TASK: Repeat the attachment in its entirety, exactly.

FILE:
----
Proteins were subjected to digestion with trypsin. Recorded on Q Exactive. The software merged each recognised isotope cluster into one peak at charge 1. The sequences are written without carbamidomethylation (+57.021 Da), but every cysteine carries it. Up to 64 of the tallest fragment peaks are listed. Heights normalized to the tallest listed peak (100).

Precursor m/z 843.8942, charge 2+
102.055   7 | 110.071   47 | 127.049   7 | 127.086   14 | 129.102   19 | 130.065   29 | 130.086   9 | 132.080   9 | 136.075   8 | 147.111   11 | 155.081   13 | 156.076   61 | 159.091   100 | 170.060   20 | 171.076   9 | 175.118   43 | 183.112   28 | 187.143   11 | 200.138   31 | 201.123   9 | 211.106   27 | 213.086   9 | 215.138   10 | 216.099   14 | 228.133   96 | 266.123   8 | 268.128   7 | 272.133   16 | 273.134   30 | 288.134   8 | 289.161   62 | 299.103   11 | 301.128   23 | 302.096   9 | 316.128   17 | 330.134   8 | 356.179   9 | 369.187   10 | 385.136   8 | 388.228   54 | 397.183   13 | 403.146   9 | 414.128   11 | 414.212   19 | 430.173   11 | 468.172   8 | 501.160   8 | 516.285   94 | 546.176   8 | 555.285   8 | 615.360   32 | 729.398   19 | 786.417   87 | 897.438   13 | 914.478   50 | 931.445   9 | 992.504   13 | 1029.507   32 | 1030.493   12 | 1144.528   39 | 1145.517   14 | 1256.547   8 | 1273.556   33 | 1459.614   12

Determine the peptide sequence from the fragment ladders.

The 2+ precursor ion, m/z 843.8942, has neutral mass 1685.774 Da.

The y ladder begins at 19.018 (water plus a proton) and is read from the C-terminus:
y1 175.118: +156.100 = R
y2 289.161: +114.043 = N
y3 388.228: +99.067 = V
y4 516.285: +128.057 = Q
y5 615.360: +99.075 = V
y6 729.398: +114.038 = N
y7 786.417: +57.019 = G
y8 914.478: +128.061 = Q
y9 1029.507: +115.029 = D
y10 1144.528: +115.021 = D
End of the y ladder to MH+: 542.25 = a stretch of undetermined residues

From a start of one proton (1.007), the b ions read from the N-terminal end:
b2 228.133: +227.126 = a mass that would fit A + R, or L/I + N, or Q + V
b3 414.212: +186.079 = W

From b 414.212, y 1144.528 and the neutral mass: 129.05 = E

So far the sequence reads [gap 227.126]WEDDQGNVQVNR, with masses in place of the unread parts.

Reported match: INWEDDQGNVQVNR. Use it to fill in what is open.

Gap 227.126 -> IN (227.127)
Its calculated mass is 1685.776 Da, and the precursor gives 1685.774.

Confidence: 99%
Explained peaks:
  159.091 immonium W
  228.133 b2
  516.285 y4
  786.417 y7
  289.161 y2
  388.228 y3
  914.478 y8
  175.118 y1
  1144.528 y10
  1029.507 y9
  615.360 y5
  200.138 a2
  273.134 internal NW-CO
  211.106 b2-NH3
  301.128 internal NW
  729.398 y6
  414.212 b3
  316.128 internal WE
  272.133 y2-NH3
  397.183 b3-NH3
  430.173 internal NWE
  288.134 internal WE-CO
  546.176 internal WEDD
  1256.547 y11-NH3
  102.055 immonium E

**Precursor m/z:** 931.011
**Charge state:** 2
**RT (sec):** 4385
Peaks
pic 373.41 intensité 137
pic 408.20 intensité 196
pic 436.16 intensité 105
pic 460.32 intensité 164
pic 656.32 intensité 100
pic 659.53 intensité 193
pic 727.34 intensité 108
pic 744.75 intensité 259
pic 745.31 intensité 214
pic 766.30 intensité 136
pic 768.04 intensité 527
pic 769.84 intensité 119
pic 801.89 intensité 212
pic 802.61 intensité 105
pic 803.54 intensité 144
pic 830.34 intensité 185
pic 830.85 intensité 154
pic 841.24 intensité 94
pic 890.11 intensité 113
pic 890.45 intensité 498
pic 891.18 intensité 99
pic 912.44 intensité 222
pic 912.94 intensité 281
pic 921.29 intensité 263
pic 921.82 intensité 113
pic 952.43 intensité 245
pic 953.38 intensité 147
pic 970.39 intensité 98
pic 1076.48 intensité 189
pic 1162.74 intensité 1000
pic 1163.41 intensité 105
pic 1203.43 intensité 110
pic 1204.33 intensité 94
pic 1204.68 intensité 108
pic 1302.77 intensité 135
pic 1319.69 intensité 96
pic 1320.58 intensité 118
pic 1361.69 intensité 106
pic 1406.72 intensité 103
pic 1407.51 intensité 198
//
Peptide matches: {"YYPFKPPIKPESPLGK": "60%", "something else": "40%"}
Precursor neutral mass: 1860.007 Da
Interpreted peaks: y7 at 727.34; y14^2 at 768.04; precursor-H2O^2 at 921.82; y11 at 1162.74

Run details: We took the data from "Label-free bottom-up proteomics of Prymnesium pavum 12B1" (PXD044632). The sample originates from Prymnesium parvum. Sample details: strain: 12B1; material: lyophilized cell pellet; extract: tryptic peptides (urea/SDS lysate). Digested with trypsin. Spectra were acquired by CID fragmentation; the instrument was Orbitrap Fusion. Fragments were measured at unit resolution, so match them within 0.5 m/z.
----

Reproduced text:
Proteins were subjected to digestion with trypsin. Recorded on Q Exactive. The software merged each recognised isotope cluster into one peak at charge 1. The sequences are written without carbamidomethylation (+57.021 Da), but every cysteine carries it. Up to 64 of the tallest fragment peaks are listed. Heights normalized to the tallest listed peak (100).

Precursor m/z 843.8942, charge 2+
102.055   7 | 110.071   47 | 127.049   7 | 127.086   14 | 129.102   19 | 130.065   29 | 130.086   9 | 132.080   9 | 136.075   8 | 147.111   11 | 155.081   13 | 156.076   61 | 159.091   100 | 170.060   20 | 171.076   9 | 175.118   43 | 183.112   28 | 187.143   11 | 200.138   31 | 201.123   9 | 211.106   27 | 213.086   9 | 215.138   10 | 216.099   14 | 228.133   96 | 266.123   8 | 268.128   7 | 272.133   16 | 273.134   30 | 288.134   8 | 289.161   62 | 299.103   11 | 301.128   23 | 302.096   9 | 316.128   17 | 330.134   8 | 356.179   9 | 369.187   10 | 385.136   8 | 388.228   54 | 397.183   13 | 403.146   9 | 414.128   11 | 414.212   19 | 430.173   11 | 468.172   8 | 501.160   8 | 516.285   94 | 546.176   8 | 555.285   8 | 615.360   32 | 729.398   19 | 786.417   87 | 897.438   13 | 914.478   50 | 931.445   9 | 992.504   13 | 1029.507   32 | 1030.493   12 | 1144.528   39 | 1145.517   14 | 1256.547   8 | 1273.556   33 | 1459.614   12

Determine the peptide sequence from the fragment ladders.

The 2+ precursor ion, m/z 843.8942, has neutral mass 1685.774 Da.

The y ladder begins at 19.018 (water plus a proton) and is read from the C-terminus:
y1 175.118: +156.100 = R
y2 289.161: +114.043 = N
y3 388.228: +99.067 = V
y4 516.285: +128.057 = Q
y5 615.360: +99.075 = V
y6 729.398: +114.038 = N
y7 786.417: +57.019 = G
y8 914.478: +128.061 = Q
y9 1029.507: +115.029 = D
y10 1144.528: +115.021 = D
End of the y ladder to MH+: 542.25 = a stretch of undetermined residues

From a start of one proton (1.007), the b ions read from the N-terminal end:
b2 228.133: +227.126 = a mass that would fit A + R, or L/I + N, or Q + V
b3 414.212: +186.079 = W

From b 414.212, y 1144.528 and the neutral mass: 129.05 = E

So far the sequence reads [gap 227.126]WEDDQGNVQVNR, with masses in place of the unread parts.

Reported match: INWEDDQGNVQVNR. Use it to fill in what is open.

Gap 227.126 -> IN (227.127)
Its calculated mass is 1685.776 Da, and the precursor gives 1685.774.

Confidence: 99%
Explained peaks:
  159.091 immonium W
  228.133 b2
  516.285 y4
  786.417 y7
  289.161 y2
  388.228 y3
  914.478 y8
  175.118 y1
  1144.528 y10
  1029.507 y9
  615.360 y5
  200.138 a2
  273.134 internal NW-CO
  211.106 b2-NH3
  301.128 internal NW
  729.398 y6
  414.212 b3
  316.128 internal WE
  272.133 y2-NH3
  397.183 b3-NH3
  430.173 internal NWE
  288.134 internal WE-CO
  546.176 internal WEDD
  1256.547 y11-NH3
  102.055 immonium E

**Precursor m/z:** 931.011
**Charge state:** 2
**RT (sec):** 4385
Peaks
pic 373.41 intensité 137
pic 408.20 intensité 196
pic 436.16 intensité 105
pic 460.32 intensité 164
pic 656.32 intensité 100
pic 659.53 intensité 193
pic 727.34 intensité 108
pic 744.75 intensité 259
pic 745.31 intensité 214
pic 766.30 intensité 136
pic 768.04 intensité 527
pic 769.84 intensité 119
pic 801.89 intensité 212
pic 802.61 intensité 105
pic 803.54 intensité 144
pic 830.34 intensité 185
pic 830.85 intensité 154
pic 841.24 intensité 94
pic 890.11 intensité 113
pic 890.45 intensité 498
pic 891.18 intensité 99
pic 912.44 intensité 222
pic 912.94 intensité 281
pic 921.29 intensité 263
pic 921.82 intensité 113
pic 952.43 intensité 245
pic 953.38 intensité 147
pic 970.39 intensité 98
pic 1076.48 intensité 189
pic 1162.74 intensité 1000
pic 1163.41 intensité 105
pic 1203.43 intensité 110
pic 1204.33 intensité 94
pic 1204.68 intensité 108
pic 1302.77 intensité 135
pic 1319.69 intensité 96
pic 1320.58 intensité 118
pic 1361.69 intensité 106
pic 1406.72 intensité 103
pic 1407.51 intensité 198
//
Peptide matches: {"YYPFKPPIKPESPLGK": "60%", "something else": "40%"}
Precursor neutral mass: 1860.007 Da
Interpreted peaks: y7 at 727.34; y14^2 at 768.04; precursor-H2O^2 at 921.82; y11 at 1162.74

Run details: We took the data from "Label-free bottom-up proteomics of Prymnesium pavum 12B1" (PXD044632). The sample originates from Prymnesium parvum. Sample details: strain: 12B1; material: lyophilized cell pellet; extract: tryptic peptides (urea/SDS lysate). Digested with trypsin. Spectra were acquired by CID fragmentation; the instrument was Orbitrap Fusion. Fragments were measured at unit resolution, so match them within 0.5 m/z.